Today’s middle school students, like the Eco Leaders at École K.L.O. Middle School, have a near infinite amount of information at their fingertips. Through an educational mandate called ‘21st Century Education’ which the British Columbia ministry of education has been incorporating into its curricula more and more each year, students are not only able to connect to this overwhelmingly vast array of information but are learning how better to access it instead of just learning how to memorize it. As far as I am concerned, this is a move in the right direction but what often gets missed in curricular documents about 21st Century Education is that the internet is not the only information database available to students.
‘This is My Classroom’ is a small press publication project I created with the Eco Leadership students at École K.L.O. Middle School. We used this project as a vehicle to build a creative and embodied knowledge of the natural more-than-human world around them to use as a database instead of, what Richard Louv calls, “the know-it-all state of mind” in his book ‘Last Child in the Woods,’ for students to be more balanced in their understanding of their knowledge.
Louv’s philosophy is that ”children need nature for the healthy development of their senses, and, therefore, for learning and creativity. This need is revealed in two ways: by an examination of what happens to the senses of the young when they lose connection with nature, and by witnessing the sensory magic that occurs when young people—even those beyond childhood—are exposed to even the smallest direct experience of a natural setting.” This is a kind of knowledge that must be engaged through the human body, making use of all of its sensory interphases, it simply cannot be fully understood in binary code alone.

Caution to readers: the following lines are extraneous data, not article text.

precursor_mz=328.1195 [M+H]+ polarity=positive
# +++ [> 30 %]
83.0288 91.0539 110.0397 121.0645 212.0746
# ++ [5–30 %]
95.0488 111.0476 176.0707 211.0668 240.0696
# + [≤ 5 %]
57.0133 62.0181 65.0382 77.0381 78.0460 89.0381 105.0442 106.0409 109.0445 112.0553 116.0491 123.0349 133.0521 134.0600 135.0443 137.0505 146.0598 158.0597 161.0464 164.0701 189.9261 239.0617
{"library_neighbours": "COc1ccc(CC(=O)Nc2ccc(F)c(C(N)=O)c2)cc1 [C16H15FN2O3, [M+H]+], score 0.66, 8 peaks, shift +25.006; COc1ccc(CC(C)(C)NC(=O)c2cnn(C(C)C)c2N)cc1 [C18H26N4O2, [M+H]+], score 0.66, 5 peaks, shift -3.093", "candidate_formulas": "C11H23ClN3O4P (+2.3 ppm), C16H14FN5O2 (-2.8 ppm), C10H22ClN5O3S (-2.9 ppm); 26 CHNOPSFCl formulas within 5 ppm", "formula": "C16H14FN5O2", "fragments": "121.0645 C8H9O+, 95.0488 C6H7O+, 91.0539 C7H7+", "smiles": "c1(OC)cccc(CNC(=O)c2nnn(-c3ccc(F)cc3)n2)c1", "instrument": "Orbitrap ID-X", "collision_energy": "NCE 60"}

To start this project, the students and I went on a series of walks through the school grounds they themselves had worked extensively to re-naturalize. In our note books, we collected dead leaves, branches, and other decomposing matter, as well as took notes on how we responded to our environment and how it responded to us. We then went through a crash course on the small press and self publication process, learning from examples made by local artists and self-publishers. The material created out of the embodied data we had collected and documented ranged from paintings, to poems, to decomposing material on the page, to math equations, and stories. Each one of these contributions shares the unique perspective of each student’s direct and embodied experience with their more-than-human counterparts.
In the process of creating this book, it did take a while before students started doing more than what specific method I was showing as an example each day for their submissions, and then taking ownership eventually over their creative input to the book. But once they realized they had that ability and artistic license, their work began to blossom. Through this process, I learned that less direct guidance (being less didactic) can be better for creativity and the acquisition of knowledge; as people need to discover this particular kind of knowledge, not simply be told what it is.
This book is in the process of bring printed and will be made available for purchase in Canada soon. All funds from the sale of these books go directly towards the creation of an outdoor learning environment which will be mutually beneficial for its human students as well as its more-than-human students like those new, wide eyed Western Painted Turtles that hatch here every year with a whole world of opportunity to discover.
For more from Shimshon Obadia, visit www.ShimshonObadia.com